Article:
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How Did the Second World War Affect America?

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Introduction

How did the Second World War affect America? Ben Lovett When France fell to Germany in 1940, the isolationist American public was somewhat shaken. Suddenly, only Britain stood between the Nazi regime and America. By the December of 1941 the United States was fully committed to the war, and patriotism soared in American Society. The citizens were willing to work longer hours but to invest in the war effort rather than purchase consumer goods. Politically, the country began to shift to the republican hard-liners. America was changing. The wartime president, Franklin Delano Roosevelt, was a Democrat; however the mid-term congressional elections of 1942 saw the sway in public opinion to the right, leaving congress with a majority of republicans. Although there was much opposition from congress, Roosevelt managed to pass his "New Deal" policies, dragging the USA out of Depression. Yet with twelve million Americans in the armed forces, there were labour shortages and it looked like America would not be able to keep up with the wartime economic boom that she had generated. ...read more.

Middle

Roosevelt never fully believed the conspiracy theory and really set up the camps to merely please the public and to look like he was protecting them, and so after his re-election cancelled the evacuation order and had all the camps closed by 1945. Republican politicians, who had fought against the agencies created by the New Deal, found that now Roosevelt was focused on winning the war instead of reforming society, they could slash funding for some of the New Deal programs. These programs had always been designed to help those hired last even in favourable conditions, so their demise especially affected blacks, women, and the elderly. With the elimination of many New Deal programs, poverty increased, even with rising wages for many Americans. One committee reported that 20 million Americans were on the border of subsistence and starvation. 25% of all employed Americans earned less than 64 cents an hour, while skilled workers often earned $7-8 an hour. From 1940-1945, the number of civilian employees working for the government rose from 1 million to nearly 4 million. ...read more.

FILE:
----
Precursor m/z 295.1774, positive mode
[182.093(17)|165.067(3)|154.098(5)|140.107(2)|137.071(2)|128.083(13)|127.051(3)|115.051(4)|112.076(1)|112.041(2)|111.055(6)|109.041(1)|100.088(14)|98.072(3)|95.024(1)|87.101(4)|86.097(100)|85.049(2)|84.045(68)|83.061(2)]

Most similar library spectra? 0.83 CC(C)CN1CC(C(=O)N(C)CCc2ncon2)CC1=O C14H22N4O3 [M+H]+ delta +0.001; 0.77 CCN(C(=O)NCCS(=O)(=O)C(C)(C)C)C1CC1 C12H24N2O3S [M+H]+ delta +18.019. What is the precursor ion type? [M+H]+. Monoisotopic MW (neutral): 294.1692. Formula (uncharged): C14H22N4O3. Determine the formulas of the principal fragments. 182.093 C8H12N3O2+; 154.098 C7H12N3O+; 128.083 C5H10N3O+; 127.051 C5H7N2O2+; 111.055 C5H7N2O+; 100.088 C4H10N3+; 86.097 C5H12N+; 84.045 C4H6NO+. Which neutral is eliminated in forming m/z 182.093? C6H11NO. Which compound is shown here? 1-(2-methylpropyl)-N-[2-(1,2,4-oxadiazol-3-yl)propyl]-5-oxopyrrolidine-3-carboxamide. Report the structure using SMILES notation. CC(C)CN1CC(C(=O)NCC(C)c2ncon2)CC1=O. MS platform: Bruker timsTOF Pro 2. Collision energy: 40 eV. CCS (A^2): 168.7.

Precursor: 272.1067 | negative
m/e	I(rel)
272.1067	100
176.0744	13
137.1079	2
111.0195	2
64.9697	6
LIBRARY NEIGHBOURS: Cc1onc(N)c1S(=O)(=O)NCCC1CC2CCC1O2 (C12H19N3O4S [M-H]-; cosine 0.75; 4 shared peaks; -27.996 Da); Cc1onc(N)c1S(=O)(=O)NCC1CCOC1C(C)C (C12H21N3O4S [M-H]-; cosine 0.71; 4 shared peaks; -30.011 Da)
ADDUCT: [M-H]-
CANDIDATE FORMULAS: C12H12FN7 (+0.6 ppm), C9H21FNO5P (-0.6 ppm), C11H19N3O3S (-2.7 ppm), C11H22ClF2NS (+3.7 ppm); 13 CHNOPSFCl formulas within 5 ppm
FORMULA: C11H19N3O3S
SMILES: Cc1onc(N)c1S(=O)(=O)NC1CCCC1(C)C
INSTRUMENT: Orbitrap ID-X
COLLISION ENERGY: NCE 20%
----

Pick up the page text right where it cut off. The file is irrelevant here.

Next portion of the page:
Conclusion

President Roosevelt died on April 12, 1945, less than a month before the German Surrender. In 1945, America was profoundly different from what it had been four years prior. Because of World War Two, America had changed in three significant ways: Firstly the crumbling economy had recovered. Similar to the situation after World War One, America emerged from the Second World War with a strong economy and relatively few casualties. Secondly, during his presidency, Roosevelt had managed to create a nationwide fear of Communism that had escalated by 1950 to McCarthyism and the severe segregation of Communists to "True Americans". Thirdly America was the most powerful nation in the world, if for no other reason than it alone possessed the atom bomb. With a new leader, the conservative President Truman America was due for more reforms in the future including the "Fair Deal", not too unlike the "New Deal". So America, literally untouched by war itself, found it had significantly changed Socially, Politically, and Economically and the America of 1940 was vastly different to the America of 1945. ...read more.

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